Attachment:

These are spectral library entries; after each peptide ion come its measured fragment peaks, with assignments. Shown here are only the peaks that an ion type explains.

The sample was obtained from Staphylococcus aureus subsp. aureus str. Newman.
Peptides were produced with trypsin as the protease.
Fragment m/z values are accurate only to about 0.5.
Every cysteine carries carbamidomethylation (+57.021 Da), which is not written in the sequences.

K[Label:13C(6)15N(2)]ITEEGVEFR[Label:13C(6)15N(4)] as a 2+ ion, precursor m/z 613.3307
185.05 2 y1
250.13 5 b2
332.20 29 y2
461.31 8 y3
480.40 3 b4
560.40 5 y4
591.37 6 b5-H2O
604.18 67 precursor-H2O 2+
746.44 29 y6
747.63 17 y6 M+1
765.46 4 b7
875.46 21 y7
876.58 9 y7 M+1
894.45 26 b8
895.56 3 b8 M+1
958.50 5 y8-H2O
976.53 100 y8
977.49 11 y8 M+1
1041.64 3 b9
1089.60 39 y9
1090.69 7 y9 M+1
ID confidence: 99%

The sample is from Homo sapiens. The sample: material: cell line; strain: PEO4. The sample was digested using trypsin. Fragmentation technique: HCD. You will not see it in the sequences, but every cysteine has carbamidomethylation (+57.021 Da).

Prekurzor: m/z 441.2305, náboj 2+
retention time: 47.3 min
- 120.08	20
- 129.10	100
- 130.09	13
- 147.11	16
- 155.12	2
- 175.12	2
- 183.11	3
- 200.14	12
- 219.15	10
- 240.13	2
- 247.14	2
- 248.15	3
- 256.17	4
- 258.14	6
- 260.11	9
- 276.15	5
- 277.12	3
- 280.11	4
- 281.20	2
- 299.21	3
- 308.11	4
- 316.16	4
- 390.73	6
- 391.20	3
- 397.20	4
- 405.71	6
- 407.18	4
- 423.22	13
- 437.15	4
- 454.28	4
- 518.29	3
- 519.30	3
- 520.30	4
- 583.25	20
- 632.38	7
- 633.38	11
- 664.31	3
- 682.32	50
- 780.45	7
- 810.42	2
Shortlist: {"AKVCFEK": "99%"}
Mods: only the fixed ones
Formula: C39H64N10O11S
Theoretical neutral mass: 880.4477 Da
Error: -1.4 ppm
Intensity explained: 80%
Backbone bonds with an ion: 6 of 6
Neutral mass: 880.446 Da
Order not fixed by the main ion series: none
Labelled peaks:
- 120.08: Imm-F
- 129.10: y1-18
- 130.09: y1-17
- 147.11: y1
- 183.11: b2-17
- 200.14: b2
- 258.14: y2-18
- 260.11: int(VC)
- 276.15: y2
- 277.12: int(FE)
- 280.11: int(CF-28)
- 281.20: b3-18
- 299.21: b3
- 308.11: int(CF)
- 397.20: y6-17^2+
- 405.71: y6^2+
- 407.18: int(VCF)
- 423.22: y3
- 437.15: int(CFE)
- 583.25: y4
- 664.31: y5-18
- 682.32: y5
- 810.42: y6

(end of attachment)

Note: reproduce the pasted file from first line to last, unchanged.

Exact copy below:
These are spectral library entries; after each peptide ion come its measured fragment peaks, with assignments. Shown here are only the peaks that an ion type explains.

The sample was obtained from Staphylococcus aureus subsp. aureus str. Newman.
Peptides were produced with trypsin as the protease.
Fragment m/z values are accurate only to about 0.5.
Every cysteine carries carbamidomethylation (+57.021 Da), which is not written in the sequences.

K[Label:13C(6)15N(2)]ITEEGVEFR[Label:13C(6)15N(4)] as a 2+ ion, precursor m/z 613.3307
185.05 2 y1
250.13 5 b2
332.20 29 y2
461.31 8 y3
480.40 3 b4
560.40 5 y4
591.37 6 b5-H2O
604.18 67 precursor-H2O 2+
746.44 29 y6
747.63 17 y6 M+1
765.46 4 b7
875.46 21 y7
876.58 9 y7 M+1
894.45 26 b8
895.56 3 b8 M+1
958.50 5 y8-H2O
976.53 100 y8
977.49 11 y8 M+1
1041.64 3 b9
1089.60 39 y9
1090.69 7 y9 M+1
ID confidence: 99%

The sample is from Homo sapiens. The sample: material: cell line; strain: PEO4. The sample was digested using trypsin. Fragmentation technique: HCD. You will not see it in the sequences, but every cysteine has carbamidomethylation (+57.021 Da).

Prekurzor: m/z 441.2305, náboj 2+
retention time: 47.3 min
- 120.08	20
- 129.10	100
- 130.09	13
- 147.11	16
- 155.12	2
- 175.12	2
- 183.11	3
- 200.14	12
- 219.15	10
- 240.13	2
- 247.14	2
- 248.15	3
- 256.17	4
- 258.14	6
- 260.11	9
- 276.15	5
- 277.12	3
- 280.11	4
- 281.20	2
- 299.21	3
- 308.11	4
- 316.16	4
- 390.73	6
- 391.20	3
- 397.20	4
- 405.71	6
- 407.18	4
- 423.22	13
- 437.15	4
- 454.28	4
- 518.29	3
- 519.30	3
- 520.30	4
- 583.25	20
- 632.38	7
- 633.38	11
- 664.31	3
- 682.32	50
- 780.45	7
- 810.42	2
Shortlist: {"AKVCFEK": "99%"}
Mods: only the fixed ones
Formula: C39H64N10O11S
Theoretical neutral mass: 880.4477 Da
Error: -1.4 ppm
Intensity explained: 80%
Backbone bonds with an ion: 6 of 6
Neutral mass: 880.446 Da
Order not fixed by the main ion series: none
Labelled peaks:
- 120.08: Imm-F
- 129.10: y1-18
- 130.09: y1-17
- 147.11: y1
- 183.11: b2-17
- 200.14: b2
- 258.14: y2-18
- 260.11: int(VC)
- 276.15: y2
- 277.12: int(FE)
- 280.11: int(CF-28)
- 281.20: b3-18
- 299.21: b3
- 308.11: int(CF)
- 397.20: y6-17^2+
- 405.71: y6^2+
- 407.18: int(VCF)
- 423.22: y3
- 437.15: int(CFE)
- 583.25: y4
- 664.31: y5-18
- 682.32: y5
- 810.42: y6